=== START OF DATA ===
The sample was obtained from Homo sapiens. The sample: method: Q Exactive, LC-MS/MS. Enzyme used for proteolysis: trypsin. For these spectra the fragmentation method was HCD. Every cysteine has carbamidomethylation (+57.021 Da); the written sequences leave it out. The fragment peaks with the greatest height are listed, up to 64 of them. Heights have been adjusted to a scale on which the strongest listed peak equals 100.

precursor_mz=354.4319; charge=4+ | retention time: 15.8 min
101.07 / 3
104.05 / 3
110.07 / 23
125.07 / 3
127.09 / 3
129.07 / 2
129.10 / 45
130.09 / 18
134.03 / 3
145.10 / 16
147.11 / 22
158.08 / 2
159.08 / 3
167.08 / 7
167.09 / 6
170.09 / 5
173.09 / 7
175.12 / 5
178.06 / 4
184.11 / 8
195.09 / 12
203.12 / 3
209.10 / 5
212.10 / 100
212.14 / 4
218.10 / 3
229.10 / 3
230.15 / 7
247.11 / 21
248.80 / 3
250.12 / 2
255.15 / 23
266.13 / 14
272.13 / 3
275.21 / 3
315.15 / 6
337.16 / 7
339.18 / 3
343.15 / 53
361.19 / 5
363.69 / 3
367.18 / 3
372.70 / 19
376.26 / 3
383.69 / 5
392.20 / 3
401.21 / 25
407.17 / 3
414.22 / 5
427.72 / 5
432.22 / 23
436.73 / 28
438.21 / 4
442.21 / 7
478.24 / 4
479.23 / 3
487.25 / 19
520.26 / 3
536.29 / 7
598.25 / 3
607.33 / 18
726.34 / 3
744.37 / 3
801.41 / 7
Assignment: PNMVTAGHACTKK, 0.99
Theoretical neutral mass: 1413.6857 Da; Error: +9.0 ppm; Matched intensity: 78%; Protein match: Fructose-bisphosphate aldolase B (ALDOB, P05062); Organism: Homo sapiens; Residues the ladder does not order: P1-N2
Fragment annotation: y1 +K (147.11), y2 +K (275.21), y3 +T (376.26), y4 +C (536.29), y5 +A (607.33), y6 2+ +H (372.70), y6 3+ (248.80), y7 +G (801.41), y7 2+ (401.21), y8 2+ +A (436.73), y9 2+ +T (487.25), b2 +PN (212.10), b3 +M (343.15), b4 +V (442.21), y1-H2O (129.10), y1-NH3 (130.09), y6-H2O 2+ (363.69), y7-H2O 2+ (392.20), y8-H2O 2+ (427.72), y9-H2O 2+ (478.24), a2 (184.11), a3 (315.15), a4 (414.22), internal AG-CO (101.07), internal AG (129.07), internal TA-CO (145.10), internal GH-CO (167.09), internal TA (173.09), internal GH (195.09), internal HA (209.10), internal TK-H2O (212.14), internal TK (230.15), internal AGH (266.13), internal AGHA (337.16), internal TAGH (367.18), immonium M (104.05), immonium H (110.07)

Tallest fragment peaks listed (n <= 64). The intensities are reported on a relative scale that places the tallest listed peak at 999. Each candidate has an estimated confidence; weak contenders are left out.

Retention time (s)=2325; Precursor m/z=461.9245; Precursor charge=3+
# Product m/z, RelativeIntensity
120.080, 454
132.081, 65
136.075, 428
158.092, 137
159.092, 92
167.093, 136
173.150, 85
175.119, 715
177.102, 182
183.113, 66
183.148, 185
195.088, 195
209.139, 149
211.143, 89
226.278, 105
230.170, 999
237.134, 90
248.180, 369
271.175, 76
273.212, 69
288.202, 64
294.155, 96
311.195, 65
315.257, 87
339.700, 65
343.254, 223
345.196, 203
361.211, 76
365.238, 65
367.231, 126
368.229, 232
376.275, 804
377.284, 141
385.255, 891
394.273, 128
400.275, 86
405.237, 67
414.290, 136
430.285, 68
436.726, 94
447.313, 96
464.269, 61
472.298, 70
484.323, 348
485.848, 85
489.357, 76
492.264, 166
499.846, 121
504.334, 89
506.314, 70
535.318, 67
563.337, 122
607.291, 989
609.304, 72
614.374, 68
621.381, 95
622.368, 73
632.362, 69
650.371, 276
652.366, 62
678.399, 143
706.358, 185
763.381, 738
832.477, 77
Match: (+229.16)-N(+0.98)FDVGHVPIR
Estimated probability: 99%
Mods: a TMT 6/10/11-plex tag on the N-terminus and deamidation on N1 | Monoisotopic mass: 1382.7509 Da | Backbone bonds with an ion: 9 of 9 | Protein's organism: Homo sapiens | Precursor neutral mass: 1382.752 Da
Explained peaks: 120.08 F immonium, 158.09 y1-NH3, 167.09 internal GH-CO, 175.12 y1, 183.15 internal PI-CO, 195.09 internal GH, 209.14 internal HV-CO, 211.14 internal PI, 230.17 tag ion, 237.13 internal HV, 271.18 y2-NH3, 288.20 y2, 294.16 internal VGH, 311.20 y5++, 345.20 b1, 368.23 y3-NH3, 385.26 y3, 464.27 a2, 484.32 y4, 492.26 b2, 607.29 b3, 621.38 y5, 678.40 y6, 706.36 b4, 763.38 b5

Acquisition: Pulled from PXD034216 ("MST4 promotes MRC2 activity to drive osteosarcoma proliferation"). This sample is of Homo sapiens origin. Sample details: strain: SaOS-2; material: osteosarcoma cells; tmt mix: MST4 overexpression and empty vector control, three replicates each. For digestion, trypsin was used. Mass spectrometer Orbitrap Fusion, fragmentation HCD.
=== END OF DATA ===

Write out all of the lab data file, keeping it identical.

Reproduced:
The sample was obtained from Homo sapiens. The sample: method: Q Exactive, LC-MS/MS. Enzyme used for proteolysis: trypsin. For these spectra the fragmentation method was HCD. Every cysteine has carbamidomethylation (+57.021 Da); the written sequences leave it out. The fragment peaks with the greatest height are listed, up to 64 of them. Heights have been adjusted to a scale on which the strongest listed peak equals 100.

precursor_mz=354.4319; charge=4+ | retention time: 15.8 min
101.07 / 3
104.05 / 3
110.07 / 23
125.07 / 3
127.09 / 3
129.07 / 2
129.10 / 45
130.09 / 18
134.03 / 3
145.10 / 16
147.11 / 22
158.08 / 2
159.08 / 3
167.08 / 7
167.09 / 6
170.09 / 5
173.09 / 7
175.12 / 5
178.06 / 4
184.11 / 8
195.09 / 12
203.12 / 3
209.10 / 5
212.10 / 100
212.14 / 4
218.10 / 3
229.10 / 3
230.15 / 7
247.11 / 21
248.80 / 3
250.12 / 2
255.15 / 23
266.13 / 14
272.13 / 3
275.21 / 3
315.15 / 6
337.16 / 7
339.18 / 3
343.15 / 53
361.19 / 5
363.69 / 3
367.18 / 3
372.70 / 19
376.26 / 3
383.69 / 5
392.20 / 3
401.21 / 25
407.17 / 3
414.22 / 5
427.72 / 5
432.22 / 23
436.73 / 28
438.21 / 4
442.21 / 7
478.24 / 4
479.23 / 3
487.25 / 19
520.26 / 3
536.29 / 7
598.25 / 3
607.33 / 18
726.34 / 3
744.37 / 3
801.41 / 7
Assignment: PNMVTAGHACTKK, 0.99
Theoretical neutral mass: 1413.6857 Da; Error: +9.0 ppm; Matched intensity: 78%; Protein match: Fructose-bisphosphate aldolase B (ALDOB, P05062); Organism: Homo sapiens; Residues the ladder does not order: P1-N2
Fragment annotation: y1 +K (147.11), y2 +K (275.21), y3 +T (376.26), y4 +C (536.29), y5 +A (607.33), y6 2+ +H (372.70), y6 3+ (248.80), y7 +G (801.41), y7 2+ (401.21), y8 2+ +A (436.73), y9 2+ +T (487.25), b2 +PN (212.10), b3 +M (343.15), b4 +V (442.21), y1-H2O (129.10), y1-NH3 (130.09), y6-H2O 2+ (363.69), y7-H2O 2+ (392.20), y8-H2O 2+ (427.72), y9-H2O 2+ (478.24), a2 (184.11), a3 (315.15), a4 (414.22), internal AG-CO (101.07), internal AG (129.07), internal TA-CO (145.10), internal GH-CO (167.09), internal TA (173.09), internal GH (195.09), internal HA (209.10), internal TK-H2O (212.14), internal TK (230.15), internal AGH (266.13), internal AGHA (337.16), internal TAGH (367.18), immonium M (104.05), immonium H (110.07)

Tallest fragment peaks listed (n <= 64). The intensities are reported on a relative scale that places the tallest listed peak at 999. Each candidate has an estimated confidence; weak contenders are left out.

Retention time (s)=2325; Precursor m/z=461.9245; Precursor charge=3+
# Product m/z, RelativeIntensity
120.080, 454
132.081, 65
136.075, 428
158.092, 137
159.092, 92
167.093, 136
173.150, 85
175.119, 715
177.102, 182
183.113, 66
183.148, 185
195.088, 195
209.139, 149
211.143, 89
226.278, 105
230.170, 999
237.134, 90
248.180, 369
271.175, 76
273.212, 69
288.202, 64
294.155, 96
311.195, 65
315.257, 87
339.700, 65
343.254, 223
345.196, 203
361.211, 76
365.238, 65
367.231, 126
368.229, 232
376.275, 804
377.284, 141
385.255, 891
394.273, 128
400.275, 86
405.237, 67
414.290, 136
430.285, 68
436.726, 94
447.313, 96
464.269, 61
472.298, 70
484.323, 348
485.848, 85
489.357, 76
492.264, 166
499.846, 121
504.334, 89
506.314, 70
535.318, 67
563.337, 122
607.291, 989
609.304, 72
614.374, 68
621.381, 95
622.368, 73
632.362, 69
650.371, 276
652.366, 62
678.399, 143
706.358, 185
763.381, 738
832.477, 77
Match: (+229.16)-N(+0.98)FDVGHVPIR
Estimated probability: 99%
Mods: a TMT 6/10/11-plex tag on the N-terminus and deamidation on N1 | Monoisotopic mass: 1382.7509 Da | Backbone bonds with an ion: 9 of 9 | Protein's organism: Homo sapiens | Precursor neutral mass: 1382.752 Da
Explained peaks: 120.08 F immonium, 158.09 y1-NH3, 167.09 internal GH-CO, 175.12 y1, 183.15 internal PI-CO, 195.09 internal GH, 209.14 internal HV-CO, 211.14 internal PI, 230.17 tag ion, 237.13 internal HV, 271.18 y2-NH3, 288.20 y2, 294.16 internal VGH, 311.20 y5++, 345.20 b1, 368.23 y3-NH3, 385.26 y3, 464.27 a2, 484.32 y4, 492.26 b2, 607.29 b3, 621.38 y5, 678.40 y6, 706.36 b4, 763.38 b5

Acquisition: Pulled from PXD034216 ("MST4 promotes MRC2 activity to drive osteosarcoma proliferation"). This sample is of Homo sapiens origin. Sample details: strain: SaOS-2; material: osteosarcoma cells; tmt mix: MST4 overexpression and empty vector control, three replicates each. For digestion, trypsin was used. Mass spectrometer Orbitrap Fusion, fragmentation HCD.